This court has held that a written transcript of disciplinary proceedings is a more than adequate substitute for a written statement of evidence relied on because it contains the required information. See Smith v. Maschner, 899 F.2d 940, 946 (10th Cir.1990). It seems to us that a tape recording of the proceeding is also a more than adequate substitute, for the same reason. We therefore find no constitutional inadequacy. Although this court had not expressed any opinion on the question at the time of Mr. Mahler's disciplinary proceedings, other circuits had, and defendants were not bound by the particular interpretation of Wolff expressed in the several cases from courts outside of this circuit cited in Mr. Mahler's brief. Mr. Mahler states that DOC has no prescribed procedures for making recordings of disciplinary proceedings available to inmates or their legal representatives, but he does not allege he was denied access to the recordings of his hearings.
Both of Mr. Mahler's hearings were held on January 16, 1990. He received the disciplinary hearing action forms on February 28, 1990, at the facility to which he had been transferred. Mr. Mahler was not required to begin counting his time to appeal until he received these forms. Supplemental R., Ex. M at 9. While waiting for them, however, and even though he was not required to proceed, Mr. Mahler filed an institutional appeal with the warden, which was denied. After he received the disciplinary hearing action forms, he again filed an appeal with the warden, which was denied as successive. Mr. Mahler was not entitled to a second facility-level appeal, as he argues. Defendants did not interfere with Mr. Mahler's right of appeal.
Mr. Mahler offers no support for his other contention that defendants' delay in providing the forms, by itself, was a denial of due process. This contention is without merit.
On institutional appeal, the battery charge was ordered reheard because the tape recording of the first proceeding was unavailable. After the rehearing, Mr. Mahler was allowed an appeal to the Director of Corrections' designee, but not to the warden. Mr. Mahler contends, without support, that he was denied his due process right to an institutional appeal following the rehearing. This contention is also without merit. DOC policy provided that, after a rehearing, an inmate could appeal to the warden or director or director's designee. Supplemental R., Ex. M at 9. Defendants complied with this policy.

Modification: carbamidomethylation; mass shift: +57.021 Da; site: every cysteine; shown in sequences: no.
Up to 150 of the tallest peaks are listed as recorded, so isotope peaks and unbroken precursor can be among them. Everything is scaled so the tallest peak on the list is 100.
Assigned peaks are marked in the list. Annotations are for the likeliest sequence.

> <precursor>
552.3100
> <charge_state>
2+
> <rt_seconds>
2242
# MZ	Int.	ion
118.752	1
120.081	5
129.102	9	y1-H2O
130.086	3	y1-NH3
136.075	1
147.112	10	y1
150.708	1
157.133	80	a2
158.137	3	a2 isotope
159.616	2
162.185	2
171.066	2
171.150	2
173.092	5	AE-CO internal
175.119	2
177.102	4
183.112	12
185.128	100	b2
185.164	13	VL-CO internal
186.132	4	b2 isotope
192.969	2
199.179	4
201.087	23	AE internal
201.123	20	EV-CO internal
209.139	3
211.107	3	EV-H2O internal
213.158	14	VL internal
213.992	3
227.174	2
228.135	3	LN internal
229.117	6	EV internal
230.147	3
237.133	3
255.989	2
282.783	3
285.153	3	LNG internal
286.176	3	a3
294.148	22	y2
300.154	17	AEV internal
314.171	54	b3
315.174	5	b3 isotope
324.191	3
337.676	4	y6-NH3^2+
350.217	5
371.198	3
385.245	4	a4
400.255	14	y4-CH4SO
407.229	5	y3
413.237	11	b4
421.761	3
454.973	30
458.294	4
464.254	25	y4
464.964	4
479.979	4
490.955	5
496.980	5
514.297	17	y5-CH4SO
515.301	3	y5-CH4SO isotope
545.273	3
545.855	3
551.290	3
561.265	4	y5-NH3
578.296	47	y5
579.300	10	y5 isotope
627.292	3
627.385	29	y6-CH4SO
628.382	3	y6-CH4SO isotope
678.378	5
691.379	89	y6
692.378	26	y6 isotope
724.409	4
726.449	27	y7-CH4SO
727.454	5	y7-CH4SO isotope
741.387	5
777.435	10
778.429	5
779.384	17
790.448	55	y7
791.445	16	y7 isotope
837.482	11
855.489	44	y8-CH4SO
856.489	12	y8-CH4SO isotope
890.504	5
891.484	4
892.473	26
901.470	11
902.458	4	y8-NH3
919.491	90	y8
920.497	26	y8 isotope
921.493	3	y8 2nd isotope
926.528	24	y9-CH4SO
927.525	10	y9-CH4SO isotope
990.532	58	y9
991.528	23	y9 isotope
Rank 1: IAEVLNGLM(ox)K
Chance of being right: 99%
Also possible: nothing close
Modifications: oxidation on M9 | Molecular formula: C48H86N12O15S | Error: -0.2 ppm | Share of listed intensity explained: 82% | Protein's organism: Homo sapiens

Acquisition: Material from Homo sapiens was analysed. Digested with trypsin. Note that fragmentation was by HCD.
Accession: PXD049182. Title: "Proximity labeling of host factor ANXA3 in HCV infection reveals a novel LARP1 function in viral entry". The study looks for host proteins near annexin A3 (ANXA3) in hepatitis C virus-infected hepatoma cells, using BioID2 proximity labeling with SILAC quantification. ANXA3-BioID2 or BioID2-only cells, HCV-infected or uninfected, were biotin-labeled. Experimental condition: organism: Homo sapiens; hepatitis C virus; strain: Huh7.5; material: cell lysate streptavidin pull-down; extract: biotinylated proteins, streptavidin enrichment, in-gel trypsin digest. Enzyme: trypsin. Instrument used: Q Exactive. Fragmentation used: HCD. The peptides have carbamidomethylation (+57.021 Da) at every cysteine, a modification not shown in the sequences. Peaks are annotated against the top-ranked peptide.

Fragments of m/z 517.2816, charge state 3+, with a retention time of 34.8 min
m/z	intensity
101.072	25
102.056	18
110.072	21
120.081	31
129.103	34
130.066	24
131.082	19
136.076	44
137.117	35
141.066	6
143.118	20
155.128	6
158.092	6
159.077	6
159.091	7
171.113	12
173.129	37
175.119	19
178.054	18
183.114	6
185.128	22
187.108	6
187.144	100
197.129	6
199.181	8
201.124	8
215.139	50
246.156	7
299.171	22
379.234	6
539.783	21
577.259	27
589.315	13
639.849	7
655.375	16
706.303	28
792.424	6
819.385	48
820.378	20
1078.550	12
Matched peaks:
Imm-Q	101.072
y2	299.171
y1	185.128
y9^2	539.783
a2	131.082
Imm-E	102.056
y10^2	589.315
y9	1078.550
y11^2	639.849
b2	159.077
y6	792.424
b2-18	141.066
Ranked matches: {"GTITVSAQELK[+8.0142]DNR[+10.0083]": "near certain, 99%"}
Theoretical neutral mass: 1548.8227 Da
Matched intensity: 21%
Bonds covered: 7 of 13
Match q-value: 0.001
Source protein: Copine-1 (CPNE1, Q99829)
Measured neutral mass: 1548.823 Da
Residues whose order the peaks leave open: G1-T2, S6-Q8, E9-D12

On September 10, 1991, Mr. Mahler filed in the district court a motion to supplement the record. Attached to the motion was a copy of the DOC Compliance Memorandum which adopted the interpretation of Wolff expressed in Robinson, 674 F.Supp. at 1367-69. Among other things, this Memorandum effected a policy change to require detailed written findings of evidence relied upon in disciplinary hearings. Mr. Mahler asserts that, because his motion to supplement the record was unopposed and therefore deemed confessed under Local Rule 14(a), he is also entitled to the retroactive effect of the DOC Compliance Memorandum such that it applied to his disciplinary proceedings. This contention is without merit. The district court did not err in its application of Local Rule 14(a).
Finally, Mr. Mahler maintains that at his disciplinary hearing on the contraband charge, he was advised of his right to remain silent, but warned that adverse inferences might be drawn from his silence. In a motion filed September 3, 1991, Mr. Mahler asserted he was entitled to "use" immunity for statements he made to defend himself because state felony charges were pending against him for the same conduct. Defendants did not respond to the motion and the district court declined to rule on it. Mr. Mahler argues that under Local Rule 14(a), the motion should have been deemed confessed.
This contention is also without merit. Mr. Mahler cites Palmigiano v. Baxter, 487 F.2d 1280 (1st Cir.1973), vacated, 418 U.S. 908 (1974), on remand, 510 F.2d 534 (1974), in support of his assertion that adverse inferences may not be drawn from an inmate's silence at his disciplinary hearing. Palmigiano was overturned on this point, however. See Baxter v. Palmigiano, 425 U.S. 308, 320 (1976). Furthermore, Mr. Mahler has made no allegation that any statement he made at his hearing was used against him.
We conclude there is no genuine issue of material fact and defendants are entitled to judgment as a matter of law.
The judgment of the United States District Court for the Eastern District of Oklahoma is AFFIRMED.
The mandate shall issue forthwith.
Honorable Dale E. Saffels, Senior District Judge, United States District Court for the District of Kansas, sitting by designation
This order and judgment has no precedential value and shall not be cited, or used by any court within the Tenth Circuit, except for purposes of establishing the doctrines of the law of the case, res judicata, or collateral estoppel. 10th Cir.R. 36.3